History of the collection
Due to its history, the Völkerkundemuseum Herrnhut stands in the tradition of missionary museums. Founded in 1878, the Herrnhut museum was preceded by the cabinet of naturalia of the Moravian Brotherhood in Barby, later Niesky, which dates back to 1758. In this way, it is considered one of the oldest missionary collections in the German-speaking world. With its aim of being an "ethnographic cultural and natural-historic scientific museum" - as expressed in its original name - it is highly exceptional as a missionary museum, most of which were founded with the overt purpose of "missionary propaganda".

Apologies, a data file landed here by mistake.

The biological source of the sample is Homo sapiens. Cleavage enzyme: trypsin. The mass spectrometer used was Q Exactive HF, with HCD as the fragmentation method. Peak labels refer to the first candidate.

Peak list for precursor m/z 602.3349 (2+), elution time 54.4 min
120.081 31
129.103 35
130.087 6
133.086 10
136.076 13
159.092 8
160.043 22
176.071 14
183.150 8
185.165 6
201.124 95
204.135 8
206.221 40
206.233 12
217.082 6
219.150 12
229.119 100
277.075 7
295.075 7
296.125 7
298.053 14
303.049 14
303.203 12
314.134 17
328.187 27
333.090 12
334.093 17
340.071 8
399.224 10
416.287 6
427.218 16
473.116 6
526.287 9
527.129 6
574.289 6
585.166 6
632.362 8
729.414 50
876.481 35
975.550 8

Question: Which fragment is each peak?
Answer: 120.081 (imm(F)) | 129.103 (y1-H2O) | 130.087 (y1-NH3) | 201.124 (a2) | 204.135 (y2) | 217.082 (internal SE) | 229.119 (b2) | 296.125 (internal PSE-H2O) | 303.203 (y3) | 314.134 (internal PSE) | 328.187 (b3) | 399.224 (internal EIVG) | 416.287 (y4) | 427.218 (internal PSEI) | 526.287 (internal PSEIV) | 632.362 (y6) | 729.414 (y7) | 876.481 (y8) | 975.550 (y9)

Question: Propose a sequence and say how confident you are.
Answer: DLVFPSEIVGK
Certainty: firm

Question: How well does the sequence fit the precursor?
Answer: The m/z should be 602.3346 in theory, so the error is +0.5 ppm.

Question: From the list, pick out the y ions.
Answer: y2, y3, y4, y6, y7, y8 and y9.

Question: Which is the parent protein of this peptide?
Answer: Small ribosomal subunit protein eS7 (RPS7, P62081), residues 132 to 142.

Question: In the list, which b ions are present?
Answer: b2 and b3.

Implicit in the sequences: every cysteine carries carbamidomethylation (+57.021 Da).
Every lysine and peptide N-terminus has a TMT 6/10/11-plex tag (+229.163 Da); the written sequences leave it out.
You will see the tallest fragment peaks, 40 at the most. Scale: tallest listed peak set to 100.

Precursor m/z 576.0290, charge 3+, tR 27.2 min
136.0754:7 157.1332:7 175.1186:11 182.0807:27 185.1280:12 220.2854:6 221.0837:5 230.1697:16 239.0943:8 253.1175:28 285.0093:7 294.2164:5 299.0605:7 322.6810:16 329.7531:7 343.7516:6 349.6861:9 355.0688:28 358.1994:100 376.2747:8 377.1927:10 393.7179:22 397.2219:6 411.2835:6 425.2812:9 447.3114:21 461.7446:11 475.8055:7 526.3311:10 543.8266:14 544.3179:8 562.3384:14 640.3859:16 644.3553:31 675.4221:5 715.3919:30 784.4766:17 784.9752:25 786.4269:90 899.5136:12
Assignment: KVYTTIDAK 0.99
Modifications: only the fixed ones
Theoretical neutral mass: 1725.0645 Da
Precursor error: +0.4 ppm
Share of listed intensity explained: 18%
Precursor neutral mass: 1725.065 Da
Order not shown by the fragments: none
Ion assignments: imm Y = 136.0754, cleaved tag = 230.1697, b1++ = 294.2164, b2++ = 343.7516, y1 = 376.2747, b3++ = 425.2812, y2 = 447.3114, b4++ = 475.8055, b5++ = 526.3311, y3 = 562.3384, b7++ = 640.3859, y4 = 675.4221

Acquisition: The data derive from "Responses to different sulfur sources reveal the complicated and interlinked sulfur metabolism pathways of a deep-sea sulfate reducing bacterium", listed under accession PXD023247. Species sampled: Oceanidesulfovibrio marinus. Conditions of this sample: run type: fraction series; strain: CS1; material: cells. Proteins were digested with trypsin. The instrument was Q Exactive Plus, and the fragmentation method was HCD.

The missionary activity of the Protestant Moravian Church began in 1732, and evidence shows that the first ethnographical objects were collected by their missionaries in 1740. The first collecting instructions were set down in 1774 in Bossart's Kurze Anweisung Naturalien zu samlen (A Brief Guide to Collecting Naturalia). In 1781, objects from James Cook's third voyage found their way into the cabinet of naturalia in Barby and thus into today's museum holdings.
It was only in 1878 that a museum association was founded in Herrnhut on the initiative of the apothecary Bernhard Kinne. Two years later, the missionaries were officially charged with the task of collecting for the museum. In 1901, the museum opened in its own building for the first time, after having presented the objects in different places up to that point.